Would the Falconer Bill Increase the Suicide Rate?

This is just a quickie – I promise.

A tweet this morning from Kevin Yuill raises what he sees as a scary prospect:

The Falconer bill will treble suicides amongst the terminally ill, according to Dignity in Dying. Is that what we want? Reject this bill.

He bases his claim on two things, both from Dignity in Dying: first, this document, which estimates that 332 of the 4513 suicides in the England in 2012 (p 1); second, this document, which estimates that there would be 1000 assisted deaths in England and Wales under an Oregon-like law (p 10).

Dignity in Dying has disputed his interpretation of the figures, and I’ve spotted a couple of problems with them.  Some of those who committed suicide while terminally ill may not have committed suicide because they were terminally ill; that might skew the figures.  So might the leap from “England” to “England and Wales”.  And, most importantly, we don’t know how many people would have killed themselves but for the current legal setup.  (Neither does DiD.)  Hence the trebling rate is at best an educated guess, but probably not even that.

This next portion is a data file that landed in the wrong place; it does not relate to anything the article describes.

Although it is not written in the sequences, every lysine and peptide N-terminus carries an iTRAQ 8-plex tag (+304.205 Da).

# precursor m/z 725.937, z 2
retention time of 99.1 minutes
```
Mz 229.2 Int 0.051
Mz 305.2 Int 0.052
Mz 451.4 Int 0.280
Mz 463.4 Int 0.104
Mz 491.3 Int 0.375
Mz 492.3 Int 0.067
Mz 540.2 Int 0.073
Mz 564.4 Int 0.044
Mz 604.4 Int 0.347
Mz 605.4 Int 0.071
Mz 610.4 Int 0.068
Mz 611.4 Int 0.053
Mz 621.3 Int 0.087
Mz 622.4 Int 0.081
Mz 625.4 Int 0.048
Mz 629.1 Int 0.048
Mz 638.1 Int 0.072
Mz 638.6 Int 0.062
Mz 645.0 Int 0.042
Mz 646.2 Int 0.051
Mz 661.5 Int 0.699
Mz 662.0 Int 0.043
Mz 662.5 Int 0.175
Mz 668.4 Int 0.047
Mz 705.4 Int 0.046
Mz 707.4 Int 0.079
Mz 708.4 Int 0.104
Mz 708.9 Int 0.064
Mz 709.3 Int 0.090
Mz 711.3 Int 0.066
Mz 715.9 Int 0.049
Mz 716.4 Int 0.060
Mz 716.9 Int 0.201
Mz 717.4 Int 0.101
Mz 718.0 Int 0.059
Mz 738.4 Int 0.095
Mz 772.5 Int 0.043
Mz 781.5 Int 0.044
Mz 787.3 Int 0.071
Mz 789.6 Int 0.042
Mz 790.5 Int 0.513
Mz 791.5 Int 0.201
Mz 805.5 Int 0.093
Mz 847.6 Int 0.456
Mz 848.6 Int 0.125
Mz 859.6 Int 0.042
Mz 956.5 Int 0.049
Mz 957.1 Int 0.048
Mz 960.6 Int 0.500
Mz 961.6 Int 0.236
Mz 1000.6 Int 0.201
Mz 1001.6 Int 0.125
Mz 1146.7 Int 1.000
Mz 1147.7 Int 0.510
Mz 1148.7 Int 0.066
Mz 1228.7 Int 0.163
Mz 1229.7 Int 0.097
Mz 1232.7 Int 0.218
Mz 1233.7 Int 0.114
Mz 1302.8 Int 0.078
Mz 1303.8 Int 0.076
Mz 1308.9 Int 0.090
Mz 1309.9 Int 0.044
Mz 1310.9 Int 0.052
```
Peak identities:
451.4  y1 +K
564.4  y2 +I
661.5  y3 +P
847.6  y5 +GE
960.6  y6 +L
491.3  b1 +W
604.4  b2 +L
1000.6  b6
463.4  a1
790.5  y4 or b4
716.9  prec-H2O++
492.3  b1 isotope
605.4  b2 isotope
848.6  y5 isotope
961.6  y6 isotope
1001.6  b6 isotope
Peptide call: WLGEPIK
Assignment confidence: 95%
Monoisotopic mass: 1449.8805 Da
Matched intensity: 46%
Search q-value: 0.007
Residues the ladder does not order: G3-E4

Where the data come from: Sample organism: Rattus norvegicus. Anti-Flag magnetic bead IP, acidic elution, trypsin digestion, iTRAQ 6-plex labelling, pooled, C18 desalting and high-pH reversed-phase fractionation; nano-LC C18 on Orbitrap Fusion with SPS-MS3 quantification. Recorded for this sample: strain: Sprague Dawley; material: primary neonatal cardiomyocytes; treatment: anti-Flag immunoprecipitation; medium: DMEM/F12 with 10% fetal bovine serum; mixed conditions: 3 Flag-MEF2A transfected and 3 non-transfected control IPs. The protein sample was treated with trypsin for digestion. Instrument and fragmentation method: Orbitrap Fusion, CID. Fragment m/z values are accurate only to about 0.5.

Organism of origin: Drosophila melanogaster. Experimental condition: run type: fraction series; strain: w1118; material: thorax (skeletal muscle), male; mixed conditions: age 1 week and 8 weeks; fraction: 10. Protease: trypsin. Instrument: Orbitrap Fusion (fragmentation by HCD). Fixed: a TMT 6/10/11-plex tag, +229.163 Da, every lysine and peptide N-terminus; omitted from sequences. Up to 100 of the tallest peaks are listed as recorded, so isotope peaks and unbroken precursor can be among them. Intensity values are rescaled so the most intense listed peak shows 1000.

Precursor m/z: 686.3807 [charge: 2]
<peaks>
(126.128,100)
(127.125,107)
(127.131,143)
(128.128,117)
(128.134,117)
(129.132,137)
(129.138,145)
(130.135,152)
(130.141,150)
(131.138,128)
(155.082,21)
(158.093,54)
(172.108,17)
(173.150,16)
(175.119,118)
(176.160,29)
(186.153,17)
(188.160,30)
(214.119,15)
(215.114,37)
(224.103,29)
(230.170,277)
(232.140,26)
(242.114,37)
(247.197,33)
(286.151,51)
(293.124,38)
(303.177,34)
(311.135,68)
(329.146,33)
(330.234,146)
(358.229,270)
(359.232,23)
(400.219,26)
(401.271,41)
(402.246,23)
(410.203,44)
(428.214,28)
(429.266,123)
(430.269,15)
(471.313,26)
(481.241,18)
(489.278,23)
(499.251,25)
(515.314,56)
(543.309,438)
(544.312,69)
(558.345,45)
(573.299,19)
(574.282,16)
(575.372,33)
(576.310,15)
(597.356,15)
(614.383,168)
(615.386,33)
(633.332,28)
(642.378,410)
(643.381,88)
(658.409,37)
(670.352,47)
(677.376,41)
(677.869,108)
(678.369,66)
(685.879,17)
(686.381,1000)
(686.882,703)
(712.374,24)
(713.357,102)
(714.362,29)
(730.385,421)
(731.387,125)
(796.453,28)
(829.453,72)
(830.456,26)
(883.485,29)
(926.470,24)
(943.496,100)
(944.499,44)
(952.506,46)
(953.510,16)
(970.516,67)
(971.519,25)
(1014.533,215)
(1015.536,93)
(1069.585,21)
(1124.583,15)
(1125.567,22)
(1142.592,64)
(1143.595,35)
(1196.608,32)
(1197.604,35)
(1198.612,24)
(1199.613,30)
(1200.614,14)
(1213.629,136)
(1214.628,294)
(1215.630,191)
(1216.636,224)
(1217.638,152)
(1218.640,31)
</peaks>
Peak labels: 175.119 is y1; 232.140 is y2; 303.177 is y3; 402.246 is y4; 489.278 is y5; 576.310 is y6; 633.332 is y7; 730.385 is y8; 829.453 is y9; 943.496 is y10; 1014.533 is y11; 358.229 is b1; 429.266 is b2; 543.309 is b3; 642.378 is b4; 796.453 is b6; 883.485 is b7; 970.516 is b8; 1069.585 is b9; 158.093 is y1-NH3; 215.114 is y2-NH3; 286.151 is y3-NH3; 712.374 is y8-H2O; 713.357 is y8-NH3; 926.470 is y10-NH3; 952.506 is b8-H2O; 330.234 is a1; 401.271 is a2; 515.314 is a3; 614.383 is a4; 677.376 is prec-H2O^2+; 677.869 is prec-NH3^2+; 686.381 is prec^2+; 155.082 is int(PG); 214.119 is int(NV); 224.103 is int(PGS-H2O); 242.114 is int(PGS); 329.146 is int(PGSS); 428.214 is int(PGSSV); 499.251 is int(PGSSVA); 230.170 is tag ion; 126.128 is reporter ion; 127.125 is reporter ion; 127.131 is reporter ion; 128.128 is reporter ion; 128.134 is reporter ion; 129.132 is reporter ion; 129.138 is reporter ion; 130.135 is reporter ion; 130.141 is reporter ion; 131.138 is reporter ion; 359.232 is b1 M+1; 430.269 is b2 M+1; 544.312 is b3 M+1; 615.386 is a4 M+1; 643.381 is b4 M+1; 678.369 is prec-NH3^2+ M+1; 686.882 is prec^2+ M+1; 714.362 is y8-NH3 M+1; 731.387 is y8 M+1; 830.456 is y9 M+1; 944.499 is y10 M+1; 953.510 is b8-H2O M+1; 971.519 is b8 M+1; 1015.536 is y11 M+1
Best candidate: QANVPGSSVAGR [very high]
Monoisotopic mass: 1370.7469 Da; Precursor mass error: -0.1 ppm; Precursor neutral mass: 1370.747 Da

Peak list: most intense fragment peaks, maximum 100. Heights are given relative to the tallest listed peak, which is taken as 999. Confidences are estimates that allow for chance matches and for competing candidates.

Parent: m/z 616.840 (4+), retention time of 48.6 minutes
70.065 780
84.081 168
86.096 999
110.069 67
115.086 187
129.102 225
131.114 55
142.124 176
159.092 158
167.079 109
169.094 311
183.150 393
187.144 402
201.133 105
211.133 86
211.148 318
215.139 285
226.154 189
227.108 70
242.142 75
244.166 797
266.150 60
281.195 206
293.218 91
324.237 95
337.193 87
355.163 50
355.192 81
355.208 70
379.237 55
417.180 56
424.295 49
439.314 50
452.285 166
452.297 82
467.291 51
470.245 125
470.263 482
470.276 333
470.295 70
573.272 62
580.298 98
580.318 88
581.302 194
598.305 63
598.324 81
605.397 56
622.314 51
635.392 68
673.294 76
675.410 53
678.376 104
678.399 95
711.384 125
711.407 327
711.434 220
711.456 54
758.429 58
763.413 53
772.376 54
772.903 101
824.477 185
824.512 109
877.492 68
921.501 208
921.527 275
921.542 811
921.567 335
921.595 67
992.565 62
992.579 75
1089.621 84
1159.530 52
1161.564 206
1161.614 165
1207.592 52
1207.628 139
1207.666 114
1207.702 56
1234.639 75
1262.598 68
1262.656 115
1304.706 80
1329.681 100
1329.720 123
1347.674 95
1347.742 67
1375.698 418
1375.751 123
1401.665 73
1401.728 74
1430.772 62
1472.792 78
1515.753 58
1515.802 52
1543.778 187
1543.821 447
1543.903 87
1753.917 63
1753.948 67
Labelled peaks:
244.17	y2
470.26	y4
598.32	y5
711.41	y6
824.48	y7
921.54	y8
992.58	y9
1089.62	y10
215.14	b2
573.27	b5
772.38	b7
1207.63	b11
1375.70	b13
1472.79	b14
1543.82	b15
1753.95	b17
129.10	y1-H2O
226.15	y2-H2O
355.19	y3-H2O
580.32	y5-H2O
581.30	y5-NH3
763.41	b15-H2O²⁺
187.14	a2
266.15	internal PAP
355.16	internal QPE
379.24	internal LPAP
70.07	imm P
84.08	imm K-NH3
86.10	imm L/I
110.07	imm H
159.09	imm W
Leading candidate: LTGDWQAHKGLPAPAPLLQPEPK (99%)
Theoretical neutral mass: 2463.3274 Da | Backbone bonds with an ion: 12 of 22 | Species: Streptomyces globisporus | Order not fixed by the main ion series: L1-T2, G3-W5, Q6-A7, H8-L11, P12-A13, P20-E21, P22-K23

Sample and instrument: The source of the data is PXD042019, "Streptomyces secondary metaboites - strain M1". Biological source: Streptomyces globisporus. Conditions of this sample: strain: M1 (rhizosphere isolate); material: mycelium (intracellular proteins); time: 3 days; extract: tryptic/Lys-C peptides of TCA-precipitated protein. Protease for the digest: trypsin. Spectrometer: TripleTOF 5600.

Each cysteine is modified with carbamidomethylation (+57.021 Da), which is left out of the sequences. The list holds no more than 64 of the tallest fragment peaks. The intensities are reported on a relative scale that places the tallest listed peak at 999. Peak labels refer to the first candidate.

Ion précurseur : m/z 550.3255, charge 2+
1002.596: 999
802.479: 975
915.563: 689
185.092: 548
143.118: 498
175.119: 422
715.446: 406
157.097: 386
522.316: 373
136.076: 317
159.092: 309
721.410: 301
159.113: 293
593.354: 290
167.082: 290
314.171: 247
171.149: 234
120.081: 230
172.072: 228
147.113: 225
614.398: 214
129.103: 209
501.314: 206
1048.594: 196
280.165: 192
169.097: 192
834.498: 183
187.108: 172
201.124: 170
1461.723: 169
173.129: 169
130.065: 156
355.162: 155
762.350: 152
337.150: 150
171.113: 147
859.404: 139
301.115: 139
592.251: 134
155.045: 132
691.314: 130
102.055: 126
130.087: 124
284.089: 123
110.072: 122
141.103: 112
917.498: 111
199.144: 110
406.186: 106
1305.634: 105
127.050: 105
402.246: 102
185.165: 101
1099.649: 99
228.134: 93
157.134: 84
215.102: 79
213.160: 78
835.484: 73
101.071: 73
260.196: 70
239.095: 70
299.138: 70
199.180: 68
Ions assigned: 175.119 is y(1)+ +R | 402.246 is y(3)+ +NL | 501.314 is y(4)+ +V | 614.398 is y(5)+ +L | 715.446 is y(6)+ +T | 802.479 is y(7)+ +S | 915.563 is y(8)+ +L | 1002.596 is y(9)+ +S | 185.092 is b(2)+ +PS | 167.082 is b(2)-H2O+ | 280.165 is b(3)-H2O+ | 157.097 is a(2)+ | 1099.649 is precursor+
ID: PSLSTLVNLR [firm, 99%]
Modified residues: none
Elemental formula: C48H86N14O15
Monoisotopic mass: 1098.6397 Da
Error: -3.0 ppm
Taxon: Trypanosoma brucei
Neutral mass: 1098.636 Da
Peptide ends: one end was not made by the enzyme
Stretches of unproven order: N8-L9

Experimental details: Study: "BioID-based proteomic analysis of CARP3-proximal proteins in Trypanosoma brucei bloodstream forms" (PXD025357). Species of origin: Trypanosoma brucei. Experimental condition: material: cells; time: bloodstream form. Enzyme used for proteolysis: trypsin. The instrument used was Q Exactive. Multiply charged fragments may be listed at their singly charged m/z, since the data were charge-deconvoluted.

But I’m going to allow that Yuill’s interpretation is reasonable for the sake of the argument.  I’ll also allow – in keeping with the Falconer Bill – that all legal assisted deaths in the UK would be assisted suicides, rather than allocides.  It occurs to me, though, that his claim still doesn’t do quite what he thinks it does, or wants it to do.  Importantly, he assumes that an increase in suicides would be a bad thing – and that DiD has therefore blundered in admitting that the rate would rise.

I’m not so sure.  Suicide may be a bad thing, but it isn’t necessarily bad in the way Yuill thinks.

Here’s one consideration.  Assume that some people who are terminally ill would take assistance to kill themselves were it available, but don’t kill themselves under the current regime.  Maybe they’re housebound and can’t procure the means, for example.  Something like the Falconer Bill would make suicide easier for them; and so we’d expect the rate to increase.  But we oughtn’t to forget the alternative, which is not not dying, but dying from a different cause.  This being the case, it isn’t necessarily going to matter too much to a defender of assisted dying that the suicide rate would increase, since his whole position would be that being able to end your own life in the way you choose is preferable to dying without any control.